- Open Access
Understanding phosphorus dynamics on wheat plant under split-root system in alkaline soil
Brazilian Journal of Science and Technology volume 3, Article number: 19 (2016)
Plants are not uniform in their nutritional requirements, most of them survive under adverse conditions of humidity, temperature and nutrients, because they are genetically adapted to their habitat and even some varieties of the same species present differences in absorption, translocation, accumulation and nutrient use. This study is aimed at examining the phosphorus (P) status and P distribution in the different parts of wheat (Triticum aestivum L.) plant, root and shoot growth response in a split-root soil culture in alkaline soil. The soil having pH 7.9 was collected from the alkaline region of Bangladesh. KH2PO4 was used as the source of phosphorus for the different level of P applications. Two recently BARI developed wheat varieties namely BARI GOM 25 and BARI GOM 26 were used as testing plants with three replications. Result showed the growth parameter increased with the increase of P application. Likewise, P uptake by wheat seedlings also increases with the elevated P application. However, no significant differences were observed between wheat varieties irrespective of growth and P uptake by wheat seedlings. Moreover, elevated P concentrations in the shoot of wheat plants probably provided more P for shoot unloading of P and for P assimilation in the controlled roots, resulting in increased P concentrations in the roots of wheat plants, that means, translocation of P in the roots. These findings indicate that the added soluble P increases the absorption of nutrients from the soil solution. However, application of elevated P is efficient both for increasing shoot development and root growth and plays significant role in the phosphorus dynamics within the wheat plants in split root system in alkaline soil.
Phosphorus (P) availability in most calcareous soils is very low, limiting crop production, because of the formation of sparingly soluble phosphate compounds with Ca in alkaline soils (Marschner 1995). It is estimated that more than 30 % of soils cultivated globally suffer from P deficiency stress, and that the world reserves of P might be depleted by 2050 (Batjes 1997; Vance et al. 2003). Phosphorus deficiency is also a critical nutritional problem in plant growth as it plays a key role in plant growth and is the major plant growth-limiting nutrient despite its abundance in soils in both inorganic and organic forms (Gyaneshwar et al. 1999). It is absorbed by the plants, in orthophosphate (H2PO4 − and HPO4 2−) forms (Hinsinger 2001). Phosphorus is important in several physiological processes of plants, especially in photosynthesis, carbon metabolism, and membrane formation (Wu et al. 2005). The concentrations of inorganic P in soil solution are, however, typically very low, due to inorganic P’s propensity to bind strongly to soil surfaces or form insoluble complexes with cations. This means that inorganic P is often a limiting factor in plant growth and development. This has resulted in a large number of developmental traits amongst plant species that can enhance inorganic P uptake. Physiologically these include the modulation of root elongation (Sánchez-Calderón et al. 2005), branching (Linkohr et al. 2002; López-Bucio et al. 2002), and root hair density (Ma et al. 2001). The root system may also act to enhance inorganic P uptake by exuding protons (Hinsinger 2001), organic acid anions (Ryan et al. 2001), and phosphatases (Tadano and Sakai 1991) into the rhizosphere, or by the formation of symbioses with arbuscular mycorrhizas or ectomycorrhizas (Péret et al. 2011; Smith et al. 2011). Phosphorus is readily translocated within the plants, moving from older to younger tissues as the plant forms cells and develops roots, stems and leaves. Moreover, in inorganic P-deficient plants the restricted supply of P to the shoots from the roots via the xylem is supplemented by increased mobilization of stored P in the older leaves and retranslocation to both the younger leaves and growing roots. To understand the mechanisms controlling these traits is, therefore, of great importance in the pursuit of improved crop inorganic P uptake.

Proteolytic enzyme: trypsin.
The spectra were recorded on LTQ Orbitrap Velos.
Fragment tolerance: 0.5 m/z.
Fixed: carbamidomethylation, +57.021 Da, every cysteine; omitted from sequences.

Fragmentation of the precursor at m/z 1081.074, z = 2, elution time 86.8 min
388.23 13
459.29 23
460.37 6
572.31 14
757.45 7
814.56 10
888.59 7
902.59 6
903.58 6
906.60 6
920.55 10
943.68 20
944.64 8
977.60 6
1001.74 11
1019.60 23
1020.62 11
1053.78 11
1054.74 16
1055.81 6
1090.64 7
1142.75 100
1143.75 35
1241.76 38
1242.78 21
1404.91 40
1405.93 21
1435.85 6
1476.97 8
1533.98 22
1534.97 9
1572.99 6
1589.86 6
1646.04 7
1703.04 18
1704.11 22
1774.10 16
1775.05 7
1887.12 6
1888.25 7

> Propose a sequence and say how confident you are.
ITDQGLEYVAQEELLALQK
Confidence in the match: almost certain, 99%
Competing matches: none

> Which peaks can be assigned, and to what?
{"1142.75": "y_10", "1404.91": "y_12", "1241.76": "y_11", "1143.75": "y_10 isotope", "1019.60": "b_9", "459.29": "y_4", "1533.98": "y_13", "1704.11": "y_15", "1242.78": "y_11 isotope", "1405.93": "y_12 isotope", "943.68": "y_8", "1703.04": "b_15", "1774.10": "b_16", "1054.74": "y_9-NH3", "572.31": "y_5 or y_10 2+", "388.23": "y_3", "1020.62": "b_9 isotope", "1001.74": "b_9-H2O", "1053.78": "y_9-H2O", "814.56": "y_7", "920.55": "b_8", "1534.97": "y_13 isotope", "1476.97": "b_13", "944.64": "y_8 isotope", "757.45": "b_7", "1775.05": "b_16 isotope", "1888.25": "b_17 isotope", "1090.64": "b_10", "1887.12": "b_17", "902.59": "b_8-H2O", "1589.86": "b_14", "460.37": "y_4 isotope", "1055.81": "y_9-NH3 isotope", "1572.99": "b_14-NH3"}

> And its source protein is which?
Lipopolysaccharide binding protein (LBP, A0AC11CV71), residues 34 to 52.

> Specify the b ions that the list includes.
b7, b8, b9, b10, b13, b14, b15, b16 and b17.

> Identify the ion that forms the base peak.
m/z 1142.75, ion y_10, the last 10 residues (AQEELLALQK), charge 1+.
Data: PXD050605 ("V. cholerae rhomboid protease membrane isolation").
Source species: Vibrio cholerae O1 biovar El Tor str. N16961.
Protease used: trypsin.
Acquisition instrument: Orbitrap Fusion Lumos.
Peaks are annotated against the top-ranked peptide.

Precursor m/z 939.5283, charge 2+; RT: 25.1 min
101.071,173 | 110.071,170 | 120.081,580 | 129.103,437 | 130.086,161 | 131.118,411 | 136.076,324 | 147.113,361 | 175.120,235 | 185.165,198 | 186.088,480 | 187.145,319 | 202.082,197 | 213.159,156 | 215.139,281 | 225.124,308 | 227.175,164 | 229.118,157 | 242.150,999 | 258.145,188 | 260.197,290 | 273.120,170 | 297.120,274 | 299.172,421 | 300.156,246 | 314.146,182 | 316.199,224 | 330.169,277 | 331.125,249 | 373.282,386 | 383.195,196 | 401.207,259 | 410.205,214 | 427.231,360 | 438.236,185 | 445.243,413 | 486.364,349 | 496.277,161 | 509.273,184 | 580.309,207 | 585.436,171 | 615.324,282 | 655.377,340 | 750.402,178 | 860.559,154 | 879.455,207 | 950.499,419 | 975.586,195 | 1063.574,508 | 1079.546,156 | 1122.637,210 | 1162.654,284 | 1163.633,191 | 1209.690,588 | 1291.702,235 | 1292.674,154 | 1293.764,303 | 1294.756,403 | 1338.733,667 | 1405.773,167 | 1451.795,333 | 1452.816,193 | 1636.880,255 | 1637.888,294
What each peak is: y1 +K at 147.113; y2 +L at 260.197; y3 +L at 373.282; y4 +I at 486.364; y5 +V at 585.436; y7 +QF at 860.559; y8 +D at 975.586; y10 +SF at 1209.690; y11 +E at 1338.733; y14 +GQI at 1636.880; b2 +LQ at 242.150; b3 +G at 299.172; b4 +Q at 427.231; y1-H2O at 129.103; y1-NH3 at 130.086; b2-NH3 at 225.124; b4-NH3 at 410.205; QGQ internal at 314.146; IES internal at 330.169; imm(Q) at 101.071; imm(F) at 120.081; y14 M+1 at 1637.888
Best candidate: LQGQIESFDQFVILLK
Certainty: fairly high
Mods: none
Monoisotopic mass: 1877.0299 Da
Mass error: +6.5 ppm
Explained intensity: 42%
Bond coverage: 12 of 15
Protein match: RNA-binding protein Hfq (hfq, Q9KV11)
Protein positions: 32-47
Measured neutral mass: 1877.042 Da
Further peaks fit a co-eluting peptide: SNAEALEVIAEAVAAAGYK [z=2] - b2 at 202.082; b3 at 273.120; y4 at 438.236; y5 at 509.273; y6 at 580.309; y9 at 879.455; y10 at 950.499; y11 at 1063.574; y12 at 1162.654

Keeping in view of the above facts, the study aims at following objectives: to understand mechanisms involved in the utilization of inorganic phosphorus by wheat plant under various split-root systems in alkaline soil and to quantify how translocated phosphorus effects on wheat plant within split-root system under different P efficient condition.
Soil and plant